It was back to summer and singing birds for Donna, ‘Oh the happy summer of the golden days’, Clíona, ‘The cuckoo’s a pretty bird’ and Tony, ‘The Cocks are crowing’. Next some landscape: Bríd from Sligo was ‘Down the moor’, Marie, ‘The lambs in the green fields’, Helen, ‘On the wild plains of Mayo’, a song about Úna Bhán, and Frank, ‘Verdant slopes of the Kerry Hills’ a Tim Dennehy song.

Around to Eugene and it’s a migratory bird, of sorts. A macaronic song by Donncha Rua Mac Conmara, (1715–1810), ‘As I was walking one evening fair, Is mé go déanach i mBaile Sheáin [St John’s, Newfoundland]’. This song’s tone shifts constantly, depending on whether the lines are in Irish or English. It’s thought the poet was in Newfoundland when he wrote both this and another well-known song, ‘Bánchnuic Éireann Óighe’.
As I was walking one evening fair
Is mé go déanach i mBaile Sheáin
I met a gang of English blades
Is iad á dtraochadh ag a namhaid
I sang and drank so free and airy
With those courageous men of war
Cé go mb’fearr liom Sasanaigh ag rith le foréigean
Is gur iad Clanna Gael bocht a bhuaigh an lá.

I spent my money by being freakish
Drinking, raking and playing cards,
Cé nach raibh airgead agam ná gréithre
Ná rud sa tsaol seo ní gan aird
Then I turned a jolly sailor
For work and labour I worked abroad
Cé gur maith linn gur mórán bréag san
Is gur beag den tsaothar a thit lem' láimh.

Now Newfoundland is a wide plantation
It will be my station before I die
Cé  go mb’fhearr liom a  bheith in Éirinn
Ag díol gartaeirí nó ag dul fé’n gcoill.
There you may find a virtuous lady
A charming fair one to please the eye
Ó paca straipanna is measa tréithe
Is go mb’fhearr liom féin ar bheith as a radharc.

We will drink a health, boys to Royal George
Our Chief Commander, nár ordaigh Críost
Is achnaímís ar Mhuire Mháthair,
É féin is a ghardaí a leagadh síos
We’ll fear no cannon nor loud alarms
While noble George will be our guide;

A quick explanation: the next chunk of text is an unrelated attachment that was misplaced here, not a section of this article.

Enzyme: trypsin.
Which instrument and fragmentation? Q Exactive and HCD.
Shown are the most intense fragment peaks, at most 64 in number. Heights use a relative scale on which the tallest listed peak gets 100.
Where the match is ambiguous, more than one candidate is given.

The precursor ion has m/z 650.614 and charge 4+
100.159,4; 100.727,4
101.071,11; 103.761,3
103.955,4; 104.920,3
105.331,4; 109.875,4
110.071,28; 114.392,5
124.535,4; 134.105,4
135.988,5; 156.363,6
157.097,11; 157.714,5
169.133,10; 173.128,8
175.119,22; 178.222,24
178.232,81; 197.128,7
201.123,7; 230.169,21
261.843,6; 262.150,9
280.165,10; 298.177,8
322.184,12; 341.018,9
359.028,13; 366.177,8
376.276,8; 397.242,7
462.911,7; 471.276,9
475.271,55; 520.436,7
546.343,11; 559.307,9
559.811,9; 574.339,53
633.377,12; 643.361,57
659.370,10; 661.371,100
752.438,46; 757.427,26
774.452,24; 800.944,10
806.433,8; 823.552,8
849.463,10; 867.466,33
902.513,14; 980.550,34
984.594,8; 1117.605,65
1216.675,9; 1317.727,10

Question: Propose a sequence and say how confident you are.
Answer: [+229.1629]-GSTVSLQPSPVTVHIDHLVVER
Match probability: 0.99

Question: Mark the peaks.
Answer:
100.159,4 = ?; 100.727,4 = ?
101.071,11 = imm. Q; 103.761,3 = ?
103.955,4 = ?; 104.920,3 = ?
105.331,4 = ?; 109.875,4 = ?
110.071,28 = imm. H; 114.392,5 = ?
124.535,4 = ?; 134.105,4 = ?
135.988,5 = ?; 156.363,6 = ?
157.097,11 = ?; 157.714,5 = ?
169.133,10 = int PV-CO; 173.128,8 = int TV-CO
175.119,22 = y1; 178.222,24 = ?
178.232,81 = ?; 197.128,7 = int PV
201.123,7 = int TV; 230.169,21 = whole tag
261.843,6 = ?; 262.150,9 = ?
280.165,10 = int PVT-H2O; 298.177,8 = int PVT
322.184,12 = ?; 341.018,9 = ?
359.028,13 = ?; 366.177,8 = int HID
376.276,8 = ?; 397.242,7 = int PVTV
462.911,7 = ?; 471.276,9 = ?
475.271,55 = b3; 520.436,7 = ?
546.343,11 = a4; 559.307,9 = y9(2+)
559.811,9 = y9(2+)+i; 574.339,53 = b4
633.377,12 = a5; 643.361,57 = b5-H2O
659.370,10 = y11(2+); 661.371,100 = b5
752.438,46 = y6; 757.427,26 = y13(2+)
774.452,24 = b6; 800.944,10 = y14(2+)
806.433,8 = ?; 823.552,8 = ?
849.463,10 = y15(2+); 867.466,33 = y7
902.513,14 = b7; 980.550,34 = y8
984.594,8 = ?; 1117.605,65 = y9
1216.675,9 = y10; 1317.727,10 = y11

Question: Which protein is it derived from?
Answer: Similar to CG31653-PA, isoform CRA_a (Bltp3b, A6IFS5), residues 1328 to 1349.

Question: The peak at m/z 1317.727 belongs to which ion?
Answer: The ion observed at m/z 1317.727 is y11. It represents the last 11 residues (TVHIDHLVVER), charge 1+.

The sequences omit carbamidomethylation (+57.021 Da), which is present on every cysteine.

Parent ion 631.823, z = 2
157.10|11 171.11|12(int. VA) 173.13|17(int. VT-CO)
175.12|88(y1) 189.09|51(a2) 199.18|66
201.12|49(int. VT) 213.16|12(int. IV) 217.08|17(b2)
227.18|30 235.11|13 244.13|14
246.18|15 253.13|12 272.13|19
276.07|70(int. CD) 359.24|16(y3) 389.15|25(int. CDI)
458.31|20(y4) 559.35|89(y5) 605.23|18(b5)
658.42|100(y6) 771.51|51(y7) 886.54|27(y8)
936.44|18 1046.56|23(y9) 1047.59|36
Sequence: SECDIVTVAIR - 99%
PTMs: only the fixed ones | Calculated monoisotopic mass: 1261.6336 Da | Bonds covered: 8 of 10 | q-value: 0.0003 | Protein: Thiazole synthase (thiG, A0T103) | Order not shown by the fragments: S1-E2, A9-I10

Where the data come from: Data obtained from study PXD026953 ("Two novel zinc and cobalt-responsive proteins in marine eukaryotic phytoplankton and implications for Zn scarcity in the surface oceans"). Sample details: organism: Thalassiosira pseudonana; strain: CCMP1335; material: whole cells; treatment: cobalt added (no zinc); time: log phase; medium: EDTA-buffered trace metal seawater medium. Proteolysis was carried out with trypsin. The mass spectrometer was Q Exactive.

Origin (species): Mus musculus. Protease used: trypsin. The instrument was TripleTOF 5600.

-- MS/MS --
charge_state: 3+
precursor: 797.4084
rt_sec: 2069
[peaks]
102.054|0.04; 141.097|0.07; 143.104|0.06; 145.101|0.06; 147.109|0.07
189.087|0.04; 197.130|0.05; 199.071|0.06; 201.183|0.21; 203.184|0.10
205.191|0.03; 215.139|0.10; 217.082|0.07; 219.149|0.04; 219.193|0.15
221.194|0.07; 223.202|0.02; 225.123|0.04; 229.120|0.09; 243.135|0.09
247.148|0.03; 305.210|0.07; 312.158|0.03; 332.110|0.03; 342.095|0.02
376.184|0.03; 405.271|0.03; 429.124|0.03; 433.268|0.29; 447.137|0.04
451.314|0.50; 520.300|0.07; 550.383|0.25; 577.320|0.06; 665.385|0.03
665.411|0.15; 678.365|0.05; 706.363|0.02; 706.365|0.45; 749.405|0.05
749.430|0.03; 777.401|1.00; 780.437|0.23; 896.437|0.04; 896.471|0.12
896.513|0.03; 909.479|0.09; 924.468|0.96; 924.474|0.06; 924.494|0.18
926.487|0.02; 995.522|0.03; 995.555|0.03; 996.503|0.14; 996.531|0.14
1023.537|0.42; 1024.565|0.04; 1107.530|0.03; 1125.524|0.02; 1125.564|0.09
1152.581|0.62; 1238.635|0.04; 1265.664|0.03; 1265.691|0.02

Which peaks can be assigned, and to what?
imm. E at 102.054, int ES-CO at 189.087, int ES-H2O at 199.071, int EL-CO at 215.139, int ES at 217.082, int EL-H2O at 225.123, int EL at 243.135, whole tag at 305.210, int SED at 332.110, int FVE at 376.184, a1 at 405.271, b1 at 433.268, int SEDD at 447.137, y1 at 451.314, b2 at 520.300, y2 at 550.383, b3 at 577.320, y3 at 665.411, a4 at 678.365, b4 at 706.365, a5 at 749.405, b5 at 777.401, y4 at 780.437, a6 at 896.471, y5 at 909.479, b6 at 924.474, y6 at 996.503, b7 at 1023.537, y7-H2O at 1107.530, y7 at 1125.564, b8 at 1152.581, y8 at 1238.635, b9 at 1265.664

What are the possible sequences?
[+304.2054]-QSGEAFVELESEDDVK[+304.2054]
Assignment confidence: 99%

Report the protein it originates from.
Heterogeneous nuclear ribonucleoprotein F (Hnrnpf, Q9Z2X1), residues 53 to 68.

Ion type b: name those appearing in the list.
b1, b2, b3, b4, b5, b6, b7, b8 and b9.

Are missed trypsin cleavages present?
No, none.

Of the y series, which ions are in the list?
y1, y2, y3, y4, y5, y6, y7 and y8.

Is a Chríost go bhfeicfead-sa iad á gcarnadh
Ag an mac so ar fán uainn ag dul don bhFrainc.
Clare stayed in the late 18th century with the story of 1798’s 36 heroes shot on Dunlavin Green. Jim Bainbridge came back to 20th century atrocities of war in Franco’s Spain.  Jim has recorded this song, ‘Owt for Nowt’ by John Watt on his album, ‘Lights on the River’:
When you're lounging on the beaches of Espagna's sunny shore,
And the hawkers group like leeches ' helados, por favour?',
Remember Franco's icy reign as you ride on RENFE's rails,
Think of the terror and the pain that lurked in Spanish jails.

Espagna, you bled from Bilboa to Seville,
While the ghosts of your dead,
Oh they walk the beaches still,
So while you're busy getting laid and you're raising merry hell,
Think of what the price was paid for your dirt cheap San Miguel
Breege stayed local with the ‘Boatman of Lough Key’ and Roisín finished the first half with, firstly, ‘I was quartered in the town of Boyle‘ and then the ‘Song of Riddles’.
The second half was equally full of great songs and singers with recitations adding to the enjoyment of the evening.
Next session in May is the one where songs about birds will be most welcome, although not obligatory. Come along and warble.